For future homeowners in the United States, the rapid rise of interest rates in 2022 has thrown a wrench into the search for a new home. Not only are interest rates at their highest level since the early 2000s, but low housing inventory has led to a rapid rise in sale prices.
When you add the lingering effects of the pandemic and the inflation gripping the country, increasing the cost of goods and services, it’s no wonder that some buyers are thinking about waiting to buy a home.
In August, The Los Angeles Times reported that sales of new and existing homes in the six-county Southern California area dropped by 28.3% from a year earlier. Recent data published by CNBC and the Mortgage Bankers Association also reveals that mortgage demand is at its lowest point in 25 years.
Don’t Count on a Housing Crash
It’s hard not to compare the current state of the economy to 2007 and the “Great Recession” that tanked the economy. Some prospective buyers may assume that the economy will take a turn for the worse and home prices will follow with a legitimate housing crash.
However, today’s economic instability and high home prices aren’t due to the risky lending practices that marked the early- to mid-2000s and were the primary cause of the recession. Instead, the high home prices, particularly in regions like Southern California, are caused by a lack of available homes.
According to an article from Time, limited inventory is just part of the story. Builders are facing difficulties securing enough labor and finding available lots. Inflation has pushed lumber and building material prices to record heights.
An article from CBS News suggests that some economists think home prices may drop by 20% in 2023, but the more common consensus is that prices may dip between 5% and 10%. Buyers shouldn’t base their purchase on the idea that housing prices might drop 10%.
Tight Supply Will Ensure No Major Changes to the Housing Market
One of the most significant factors in the health of the housing market is the number of available homes. Housing inventory has dropped for years, and prices have increased as demand has soared.
Figures published by Trading Economics reveal that available homes were at an all-time low in January 2022 and have fallen every year since 2007, when inventory was at an all-time high. Housing inventory has risen in 2022, but it hasn’t reached a point where it would make a noticeable impact on housing prices.
With millions of millennials entering the homebuying process, it’s doubtful that demand will drop significantly in the next few years. Although home prices might stall or drop a little, it’s unlikely that home prices will fall off a cliff and the entire housing market will crash.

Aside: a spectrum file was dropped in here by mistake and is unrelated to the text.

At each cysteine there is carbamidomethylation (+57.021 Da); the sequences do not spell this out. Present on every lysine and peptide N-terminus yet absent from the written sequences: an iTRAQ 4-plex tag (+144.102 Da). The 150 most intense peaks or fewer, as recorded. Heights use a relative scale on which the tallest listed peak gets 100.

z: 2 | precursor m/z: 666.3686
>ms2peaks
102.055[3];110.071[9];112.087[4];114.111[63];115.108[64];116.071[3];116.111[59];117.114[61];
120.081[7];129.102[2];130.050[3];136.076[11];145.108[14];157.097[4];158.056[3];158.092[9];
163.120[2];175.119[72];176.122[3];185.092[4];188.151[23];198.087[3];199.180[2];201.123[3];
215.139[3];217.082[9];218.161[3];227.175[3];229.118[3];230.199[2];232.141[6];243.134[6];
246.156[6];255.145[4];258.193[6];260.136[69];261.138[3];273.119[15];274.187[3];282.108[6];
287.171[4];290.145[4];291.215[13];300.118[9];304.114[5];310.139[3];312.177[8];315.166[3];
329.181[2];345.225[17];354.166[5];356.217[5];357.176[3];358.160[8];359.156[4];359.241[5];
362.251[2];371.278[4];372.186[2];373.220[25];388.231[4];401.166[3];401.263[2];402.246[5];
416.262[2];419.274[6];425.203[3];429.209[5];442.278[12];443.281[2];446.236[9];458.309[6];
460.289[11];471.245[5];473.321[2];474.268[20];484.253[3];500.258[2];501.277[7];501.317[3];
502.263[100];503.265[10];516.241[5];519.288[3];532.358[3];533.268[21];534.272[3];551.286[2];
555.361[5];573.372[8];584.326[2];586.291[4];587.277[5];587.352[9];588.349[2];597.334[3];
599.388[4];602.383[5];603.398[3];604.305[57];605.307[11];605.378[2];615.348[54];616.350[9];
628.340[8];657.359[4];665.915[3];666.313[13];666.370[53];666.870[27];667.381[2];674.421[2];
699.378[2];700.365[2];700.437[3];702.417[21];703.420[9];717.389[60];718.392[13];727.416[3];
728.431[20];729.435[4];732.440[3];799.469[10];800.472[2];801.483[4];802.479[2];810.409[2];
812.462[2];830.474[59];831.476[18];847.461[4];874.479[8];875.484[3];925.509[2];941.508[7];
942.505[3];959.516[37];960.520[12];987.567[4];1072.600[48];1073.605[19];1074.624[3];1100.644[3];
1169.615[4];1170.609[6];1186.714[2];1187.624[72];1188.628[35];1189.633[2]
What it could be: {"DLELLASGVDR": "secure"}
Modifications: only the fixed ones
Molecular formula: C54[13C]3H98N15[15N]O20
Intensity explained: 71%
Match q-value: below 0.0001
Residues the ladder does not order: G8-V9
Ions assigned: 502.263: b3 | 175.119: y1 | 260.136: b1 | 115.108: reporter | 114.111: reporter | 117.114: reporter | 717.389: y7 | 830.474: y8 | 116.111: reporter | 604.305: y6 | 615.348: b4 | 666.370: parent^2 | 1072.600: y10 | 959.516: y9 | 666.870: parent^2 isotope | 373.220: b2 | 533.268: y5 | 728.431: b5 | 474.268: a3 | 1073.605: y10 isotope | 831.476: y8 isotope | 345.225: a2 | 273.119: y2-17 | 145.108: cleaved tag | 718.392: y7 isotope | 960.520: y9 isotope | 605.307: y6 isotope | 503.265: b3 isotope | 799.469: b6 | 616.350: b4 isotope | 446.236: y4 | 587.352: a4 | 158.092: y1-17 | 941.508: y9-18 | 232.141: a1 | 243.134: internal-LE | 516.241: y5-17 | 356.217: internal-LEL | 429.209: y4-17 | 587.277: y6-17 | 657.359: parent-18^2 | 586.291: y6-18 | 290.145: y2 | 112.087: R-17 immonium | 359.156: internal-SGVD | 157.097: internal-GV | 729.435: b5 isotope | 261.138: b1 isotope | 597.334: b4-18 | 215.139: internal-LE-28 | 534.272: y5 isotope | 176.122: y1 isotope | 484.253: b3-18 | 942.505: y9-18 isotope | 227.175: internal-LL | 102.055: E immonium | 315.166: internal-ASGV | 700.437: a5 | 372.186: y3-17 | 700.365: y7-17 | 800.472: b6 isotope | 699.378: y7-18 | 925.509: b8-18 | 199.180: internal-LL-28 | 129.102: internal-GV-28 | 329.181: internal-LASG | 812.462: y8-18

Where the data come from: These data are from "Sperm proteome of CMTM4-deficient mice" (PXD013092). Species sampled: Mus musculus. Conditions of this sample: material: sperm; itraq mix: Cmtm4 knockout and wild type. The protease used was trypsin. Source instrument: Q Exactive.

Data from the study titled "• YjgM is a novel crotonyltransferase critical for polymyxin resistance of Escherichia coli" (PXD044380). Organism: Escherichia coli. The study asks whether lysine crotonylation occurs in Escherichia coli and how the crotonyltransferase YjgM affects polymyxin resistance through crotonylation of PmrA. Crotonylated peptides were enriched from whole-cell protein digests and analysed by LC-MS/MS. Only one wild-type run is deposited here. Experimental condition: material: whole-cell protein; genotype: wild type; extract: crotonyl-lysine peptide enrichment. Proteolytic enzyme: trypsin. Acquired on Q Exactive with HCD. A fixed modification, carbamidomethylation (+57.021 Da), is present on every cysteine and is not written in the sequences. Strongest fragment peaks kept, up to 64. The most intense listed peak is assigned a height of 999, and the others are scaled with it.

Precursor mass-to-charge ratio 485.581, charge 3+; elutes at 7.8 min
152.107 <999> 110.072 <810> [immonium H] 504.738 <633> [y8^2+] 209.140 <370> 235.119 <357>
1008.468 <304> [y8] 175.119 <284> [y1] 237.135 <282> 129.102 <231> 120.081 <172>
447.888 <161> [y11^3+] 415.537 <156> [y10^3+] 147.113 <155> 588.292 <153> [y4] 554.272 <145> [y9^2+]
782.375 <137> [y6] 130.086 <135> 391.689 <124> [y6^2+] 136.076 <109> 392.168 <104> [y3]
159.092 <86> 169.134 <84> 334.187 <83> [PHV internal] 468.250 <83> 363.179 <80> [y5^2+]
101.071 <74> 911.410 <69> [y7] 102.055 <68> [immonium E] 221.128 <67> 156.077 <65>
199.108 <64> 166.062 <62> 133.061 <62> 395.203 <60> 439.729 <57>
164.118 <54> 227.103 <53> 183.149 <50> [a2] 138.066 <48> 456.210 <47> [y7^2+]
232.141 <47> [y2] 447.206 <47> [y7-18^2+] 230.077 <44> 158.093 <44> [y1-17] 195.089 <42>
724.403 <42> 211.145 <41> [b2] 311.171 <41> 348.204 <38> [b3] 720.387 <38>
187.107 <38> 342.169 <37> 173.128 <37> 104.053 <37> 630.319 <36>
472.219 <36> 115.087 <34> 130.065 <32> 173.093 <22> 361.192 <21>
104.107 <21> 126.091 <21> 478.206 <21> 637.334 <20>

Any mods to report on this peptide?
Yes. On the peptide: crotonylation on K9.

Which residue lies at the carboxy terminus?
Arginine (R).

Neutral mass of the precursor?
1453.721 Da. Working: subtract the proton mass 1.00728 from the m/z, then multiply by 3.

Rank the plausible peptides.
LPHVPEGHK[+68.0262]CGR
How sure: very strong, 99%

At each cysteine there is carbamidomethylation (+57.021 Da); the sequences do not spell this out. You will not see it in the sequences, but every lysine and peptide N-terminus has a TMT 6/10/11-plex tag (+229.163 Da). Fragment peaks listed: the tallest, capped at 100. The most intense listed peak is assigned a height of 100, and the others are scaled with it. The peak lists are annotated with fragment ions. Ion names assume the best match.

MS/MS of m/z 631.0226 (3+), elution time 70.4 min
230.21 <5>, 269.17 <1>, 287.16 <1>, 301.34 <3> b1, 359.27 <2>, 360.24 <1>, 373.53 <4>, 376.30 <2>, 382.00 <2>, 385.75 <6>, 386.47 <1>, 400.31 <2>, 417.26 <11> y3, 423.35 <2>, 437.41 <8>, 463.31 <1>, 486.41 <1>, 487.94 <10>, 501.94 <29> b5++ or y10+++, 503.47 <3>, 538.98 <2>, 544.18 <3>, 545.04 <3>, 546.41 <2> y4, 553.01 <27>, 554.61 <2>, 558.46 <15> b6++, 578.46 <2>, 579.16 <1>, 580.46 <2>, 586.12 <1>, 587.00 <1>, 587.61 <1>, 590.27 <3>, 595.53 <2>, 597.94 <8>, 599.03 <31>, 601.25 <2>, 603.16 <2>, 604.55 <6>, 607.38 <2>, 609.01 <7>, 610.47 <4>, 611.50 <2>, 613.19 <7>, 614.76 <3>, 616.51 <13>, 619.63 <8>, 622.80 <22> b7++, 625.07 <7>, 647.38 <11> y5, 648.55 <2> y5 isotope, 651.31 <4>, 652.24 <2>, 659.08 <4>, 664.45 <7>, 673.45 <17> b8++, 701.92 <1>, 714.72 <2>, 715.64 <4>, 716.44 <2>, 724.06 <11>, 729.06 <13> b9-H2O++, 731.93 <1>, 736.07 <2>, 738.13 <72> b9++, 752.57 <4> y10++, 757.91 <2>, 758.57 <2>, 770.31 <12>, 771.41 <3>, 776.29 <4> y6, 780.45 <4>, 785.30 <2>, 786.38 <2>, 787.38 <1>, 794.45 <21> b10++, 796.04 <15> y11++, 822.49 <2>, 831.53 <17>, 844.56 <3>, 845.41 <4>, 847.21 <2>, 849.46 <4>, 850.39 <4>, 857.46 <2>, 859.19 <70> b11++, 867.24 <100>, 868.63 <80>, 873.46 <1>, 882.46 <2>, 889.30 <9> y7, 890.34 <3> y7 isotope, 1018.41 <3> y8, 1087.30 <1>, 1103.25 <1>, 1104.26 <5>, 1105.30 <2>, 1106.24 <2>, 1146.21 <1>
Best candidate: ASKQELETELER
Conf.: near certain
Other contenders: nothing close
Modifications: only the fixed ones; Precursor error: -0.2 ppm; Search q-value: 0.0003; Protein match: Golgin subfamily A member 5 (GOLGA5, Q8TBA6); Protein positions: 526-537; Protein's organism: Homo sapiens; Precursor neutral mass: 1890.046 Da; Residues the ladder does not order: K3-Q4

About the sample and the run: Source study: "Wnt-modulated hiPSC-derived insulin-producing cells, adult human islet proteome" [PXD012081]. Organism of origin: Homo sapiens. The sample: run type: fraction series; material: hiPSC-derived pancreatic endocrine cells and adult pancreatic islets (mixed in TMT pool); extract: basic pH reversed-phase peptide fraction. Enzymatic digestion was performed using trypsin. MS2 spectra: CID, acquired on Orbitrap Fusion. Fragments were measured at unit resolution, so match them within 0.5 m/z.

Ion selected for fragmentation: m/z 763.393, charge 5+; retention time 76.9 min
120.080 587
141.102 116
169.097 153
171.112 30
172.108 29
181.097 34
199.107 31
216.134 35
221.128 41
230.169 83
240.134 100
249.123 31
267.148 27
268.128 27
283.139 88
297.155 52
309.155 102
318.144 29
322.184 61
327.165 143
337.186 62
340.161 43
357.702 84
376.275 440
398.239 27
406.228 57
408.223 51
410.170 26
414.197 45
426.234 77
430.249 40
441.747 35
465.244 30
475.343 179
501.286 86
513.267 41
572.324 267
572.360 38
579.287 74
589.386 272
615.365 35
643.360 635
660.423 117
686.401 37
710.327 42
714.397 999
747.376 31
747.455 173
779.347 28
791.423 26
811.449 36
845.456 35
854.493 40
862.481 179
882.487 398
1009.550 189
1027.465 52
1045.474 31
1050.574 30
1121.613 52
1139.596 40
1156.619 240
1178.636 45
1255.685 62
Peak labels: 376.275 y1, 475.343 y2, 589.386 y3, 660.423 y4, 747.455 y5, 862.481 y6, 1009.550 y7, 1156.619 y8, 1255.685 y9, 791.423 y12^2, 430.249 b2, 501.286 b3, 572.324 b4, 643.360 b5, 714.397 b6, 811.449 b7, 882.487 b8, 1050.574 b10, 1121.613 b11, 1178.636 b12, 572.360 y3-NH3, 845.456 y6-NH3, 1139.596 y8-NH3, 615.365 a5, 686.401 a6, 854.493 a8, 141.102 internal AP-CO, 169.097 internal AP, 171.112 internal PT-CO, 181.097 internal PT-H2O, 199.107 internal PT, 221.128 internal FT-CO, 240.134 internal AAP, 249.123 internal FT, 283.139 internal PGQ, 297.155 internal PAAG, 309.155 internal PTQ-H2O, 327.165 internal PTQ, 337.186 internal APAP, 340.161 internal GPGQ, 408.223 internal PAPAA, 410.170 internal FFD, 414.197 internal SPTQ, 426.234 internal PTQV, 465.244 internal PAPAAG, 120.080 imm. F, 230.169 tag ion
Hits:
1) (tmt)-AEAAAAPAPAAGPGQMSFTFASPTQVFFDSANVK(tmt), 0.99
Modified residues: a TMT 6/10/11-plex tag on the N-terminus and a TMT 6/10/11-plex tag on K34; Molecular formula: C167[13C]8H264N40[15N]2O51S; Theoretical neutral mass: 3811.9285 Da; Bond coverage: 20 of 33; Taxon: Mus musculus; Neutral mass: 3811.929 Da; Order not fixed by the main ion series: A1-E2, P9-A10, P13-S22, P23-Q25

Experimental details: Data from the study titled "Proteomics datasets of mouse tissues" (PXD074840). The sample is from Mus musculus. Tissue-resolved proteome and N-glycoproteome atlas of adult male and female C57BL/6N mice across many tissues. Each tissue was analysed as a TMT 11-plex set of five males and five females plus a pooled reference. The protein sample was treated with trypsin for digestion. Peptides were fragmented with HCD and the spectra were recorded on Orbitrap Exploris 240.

When Conditions are Right, Buy a Home
It’s essential to consider the benefit of buying a home separate from the black-and-white financial considerations of the transaction. When you find a property that fits your personal needs and isn’t a financial burden to buy, the best decision is almost always to purchase now rather than wait.
Consider that home prices in Southern California probably won’t experience a steep fall in 2023. Housing prices may dip marginally, and sales may decrease, but the California Association of Realtors expects a modest 7.2% decline in single-family home sales in 2023. That’s hardly a housing crash or a market reset.
The association also estimates that housing prices will dip just 8.8% in 2023, which isn’t enough of a decline to delay purchasing a home. One of the essential things to remember about buying a home is the amount of equity gained over the course of a year versus the savings one might expect by waiting to purchase.
A homeowner who buys today gains equity every month they own a home, and a home is an invaluable asset for families, building generational wealth and creating stability.
At the end of the day, buying a home is almost always the right decision when all the pieces fall into place. If it’s the right time in your life to buy a house and you find the perfect place, avoid playing a guessing game regarding the future health of the economy. Jump at the opportunity to buy your home.